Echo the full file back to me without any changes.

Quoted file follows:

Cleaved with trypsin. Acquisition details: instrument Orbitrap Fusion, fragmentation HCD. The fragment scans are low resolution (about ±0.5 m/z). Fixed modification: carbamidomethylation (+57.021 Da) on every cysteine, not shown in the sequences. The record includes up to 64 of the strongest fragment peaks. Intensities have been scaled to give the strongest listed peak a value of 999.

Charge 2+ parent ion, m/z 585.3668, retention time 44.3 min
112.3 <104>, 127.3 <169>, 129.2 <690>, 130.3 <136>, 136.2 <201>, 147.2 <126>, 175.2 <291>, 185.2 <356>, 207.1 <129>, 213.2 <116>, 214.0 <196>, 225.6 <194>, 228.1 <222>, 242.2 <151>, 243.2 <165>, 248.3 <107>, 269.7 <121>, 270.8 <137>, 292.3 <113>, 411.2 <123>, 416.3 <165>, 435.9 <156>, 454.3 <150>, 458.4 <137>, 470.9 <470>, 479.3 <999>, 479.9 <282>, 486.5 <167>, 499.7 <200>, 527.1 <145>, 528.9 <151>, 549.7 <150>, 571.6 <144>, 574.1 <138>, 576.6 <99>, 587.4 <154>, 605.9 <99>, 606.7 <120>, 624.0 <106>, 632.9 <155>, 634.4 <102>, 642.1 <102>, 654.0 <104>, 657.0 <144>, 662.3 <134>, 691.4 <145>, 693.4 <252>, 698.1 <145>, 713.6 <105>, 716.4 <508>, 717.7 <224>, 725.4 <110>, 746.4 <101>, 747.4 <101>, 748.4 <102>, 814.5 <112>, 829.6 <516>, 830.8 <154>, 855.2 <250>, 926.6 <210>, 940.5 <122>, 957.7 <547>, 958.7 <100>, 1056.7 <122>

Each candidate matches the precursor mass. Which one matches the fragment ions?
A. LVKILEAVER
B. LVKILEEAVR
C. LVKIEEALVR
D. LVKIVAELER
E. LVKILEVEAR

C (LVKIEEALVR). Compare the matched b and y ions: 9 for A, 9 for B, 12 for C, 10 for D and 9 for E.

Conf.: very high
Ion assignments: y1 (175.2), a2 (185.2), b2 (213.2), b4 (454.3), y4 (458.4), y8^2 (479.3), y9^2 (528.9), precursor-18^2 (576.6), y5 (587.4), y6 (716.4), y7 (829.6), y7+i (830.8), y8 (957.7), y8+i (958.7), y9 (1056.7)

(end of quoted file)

Cleaved with trypsin. Acquisition details: instrument Orbitrap Fusion, fragmentation HCD. The fragment scans are low resolution (about ±0.5 m/z). Fixed modification: carbamidomethylation (+57.021 Da) on every cysteine, not shown in the sequences. The record includes up to 64 of the strongest fragment peaks. Intensities have been scaled to give the strongest listed peak a value of 999.

Charge 2+ parent ion, m/z 585.3668, retention time 44.3 min
112.3 <104>, 127.3 <169>, 129.2 <690>, 130.3 <136>, 136.2 <201>, 147.2 <126>, 175.2 <291>, 185.2 <356>, 207.1 <129>, 213.2 <116>, 214.0 <196>, 225.6 <194>, 228.1 <222>, 242.2 <151>, 243.2 <165>, 248.3 <107>, 269.7 <121>, 270.8 <137>, 292.3 <113>, 411.2 <123>, 416.3 <165>, 435.9 <156>, 454.3 <150>, 458.4 <137>, 470.9 <470>, 479.3 <999>, 479.9 <282>, 486.5 <167>, 499.7 <200>, 527.1 <145>, 528.9 <151>, 549.7 <150>, 571.6 <144>, 574.1 <138>, 576.6 <99>, 587.4 <154>, 605.9 <99>, 606.7 <120>, 624.0 <106>, 632.9 <155>, 634.4 <102>, 642.1 <102>, 654.0 <104>, 657.0 <144>, 662.3 <134>, 691.4 <145>, 693.4 <252>, 698.1 <145>, 713.6 <105>, 716.4 <508>, 717.7 <224>, 725.4 <110>, 746.4 <101>, 747.4 <101>, 748.4 <102>, 814.5 <112>, 829.6 <516>, 830.8 <154>, 855.2 <250>, 926.6 <210>, 940.5 <122>, 957.7 <547>, 958.7 <100>, 1056.7 <122>

Each candidate matches the precursor mass. Which one matches the fragment ions?
A. LVKILEAVER
B. LVKILEEAVR
C. LVKIEEALVR
D. LVKIVAELER
E. LVKILEVEAR

C (LVKIEEALVR). Compare the matched b and y ions: 9 for A, 9 for B, 12 for C, 10 for D and 9 for E.

Conf.: very high
Ion assignments: y1 (175.2), a2 (185.2), b2 (213.2), b4 (454.3), y4 (458.4), y8^2 (479.3), y9^2 (528.9), precursor-18^2 (576.6), y5 (587.4), y6 (716.4), y7 (829.6), y7+i (830.8), y8 (957.7), y8+i (958.7), y9 (1056.7)